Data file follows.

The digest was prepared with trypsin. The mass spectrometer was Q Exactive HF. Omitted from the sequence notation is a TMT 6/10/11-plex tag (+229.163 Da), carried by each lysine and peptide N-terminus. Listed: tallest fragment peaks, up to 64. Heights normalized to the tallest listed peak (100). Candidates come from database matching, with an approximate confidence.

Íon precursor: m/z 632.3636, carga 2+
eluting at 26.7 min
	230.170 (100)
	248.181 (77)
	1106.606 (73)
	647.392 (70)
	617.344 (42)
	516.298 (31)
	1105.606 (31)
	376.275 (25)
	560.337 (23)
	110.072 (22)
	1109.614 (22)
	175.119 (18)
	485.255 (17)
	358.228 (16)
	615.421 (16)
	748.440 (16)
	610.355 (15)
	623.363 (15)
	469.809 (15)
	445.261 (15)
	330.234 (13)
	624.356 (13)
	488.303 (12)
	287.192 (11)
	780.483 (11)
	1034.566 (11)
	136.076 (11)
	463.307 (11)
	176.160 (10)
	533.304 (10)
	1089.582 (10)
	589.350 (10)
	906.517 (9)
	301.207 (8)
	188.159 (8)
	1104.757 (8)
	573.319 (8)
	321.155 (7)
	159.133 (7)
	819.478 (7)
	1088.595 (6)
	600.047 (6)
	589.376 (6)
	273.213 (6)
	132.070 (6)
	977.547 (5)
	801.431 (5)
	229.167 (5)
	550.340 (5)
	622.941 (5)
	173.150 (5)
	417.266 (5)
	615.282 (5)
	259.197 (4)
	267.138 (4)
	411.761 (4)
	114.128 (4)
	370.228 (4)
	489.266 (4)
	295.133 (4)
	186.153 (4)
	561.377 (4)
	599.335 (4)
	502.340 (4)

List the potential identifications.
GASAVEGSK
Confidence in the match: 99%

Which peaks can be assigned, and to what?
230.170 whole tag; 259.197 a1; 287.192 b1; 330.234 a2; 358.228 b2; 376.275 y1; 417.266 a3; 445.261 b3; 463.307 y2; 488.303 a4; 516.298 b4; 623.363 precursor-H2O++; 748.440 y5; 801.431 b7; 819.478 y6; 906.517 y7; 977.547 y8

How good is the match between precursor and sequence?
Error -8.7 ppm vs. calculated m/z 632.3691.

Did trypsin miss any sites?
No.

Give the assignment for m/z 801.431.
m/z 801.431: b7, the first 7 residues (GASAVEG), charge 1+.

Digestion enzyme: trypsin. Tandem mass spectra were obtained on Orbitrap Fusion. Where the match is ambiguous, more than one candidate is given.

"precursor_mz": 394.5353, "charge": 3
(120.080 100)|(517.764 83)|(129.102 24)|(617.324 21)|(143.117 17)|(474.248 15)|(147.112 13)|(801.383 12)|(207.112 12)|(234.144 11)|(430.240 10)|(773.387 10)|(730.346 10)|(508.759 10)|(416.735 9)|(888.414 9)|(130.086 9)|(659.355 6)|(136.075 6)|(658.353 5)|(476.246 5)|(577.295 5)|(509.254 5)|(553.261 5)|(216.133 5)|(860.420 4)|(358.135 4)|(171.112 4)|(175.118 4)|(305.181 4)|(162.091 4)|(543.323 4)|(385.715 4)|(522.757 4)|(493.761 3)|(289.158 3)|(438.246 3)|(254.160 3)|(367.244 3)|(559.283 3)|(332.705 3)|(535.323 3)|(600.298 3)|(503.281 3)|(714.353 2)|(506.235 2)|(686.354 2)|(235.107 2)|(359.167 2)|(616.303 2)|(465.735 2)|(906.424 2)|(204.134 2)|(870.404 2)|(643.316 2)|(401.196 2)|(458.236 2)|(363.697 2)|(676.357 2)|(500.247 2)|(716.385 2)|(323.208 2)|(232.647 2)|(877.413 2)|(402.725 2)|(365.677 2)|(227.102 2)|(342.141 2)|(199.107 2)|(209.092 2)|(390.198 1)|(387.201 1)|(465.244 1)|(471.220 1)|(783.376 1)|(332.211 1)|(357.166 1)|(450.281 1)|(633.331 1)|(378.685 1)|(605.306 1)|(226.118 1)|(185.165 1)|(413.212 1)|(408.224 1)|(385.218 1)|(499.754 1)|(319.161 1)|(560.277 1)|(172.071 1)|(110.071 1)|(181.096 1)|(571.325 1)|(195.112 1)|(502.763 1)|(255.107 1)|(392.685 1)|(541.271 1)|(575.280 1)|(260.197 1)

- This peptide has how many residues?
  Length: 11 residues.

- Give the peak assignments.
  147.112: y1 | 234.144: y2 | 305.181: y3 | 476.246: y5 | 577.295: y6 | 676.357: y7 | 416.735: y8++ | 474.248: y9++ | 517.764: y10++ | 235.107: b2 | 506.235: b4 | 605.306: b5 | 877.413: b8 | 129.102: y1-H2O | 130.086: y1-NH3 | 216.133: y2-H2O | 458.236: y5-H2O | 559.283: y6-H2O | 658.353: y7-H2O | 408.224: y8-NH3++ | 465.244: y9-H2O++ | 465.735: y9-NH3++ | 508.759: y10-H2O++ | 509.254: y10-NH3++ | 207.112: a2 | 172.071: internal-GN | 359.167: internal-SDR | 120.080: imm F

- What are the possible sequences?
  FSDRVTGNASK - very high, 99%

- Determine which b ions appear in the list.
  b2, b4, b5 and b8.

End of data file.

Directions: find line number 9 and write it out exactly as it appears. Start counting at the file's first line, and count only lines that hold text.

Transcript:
	516.298 (31)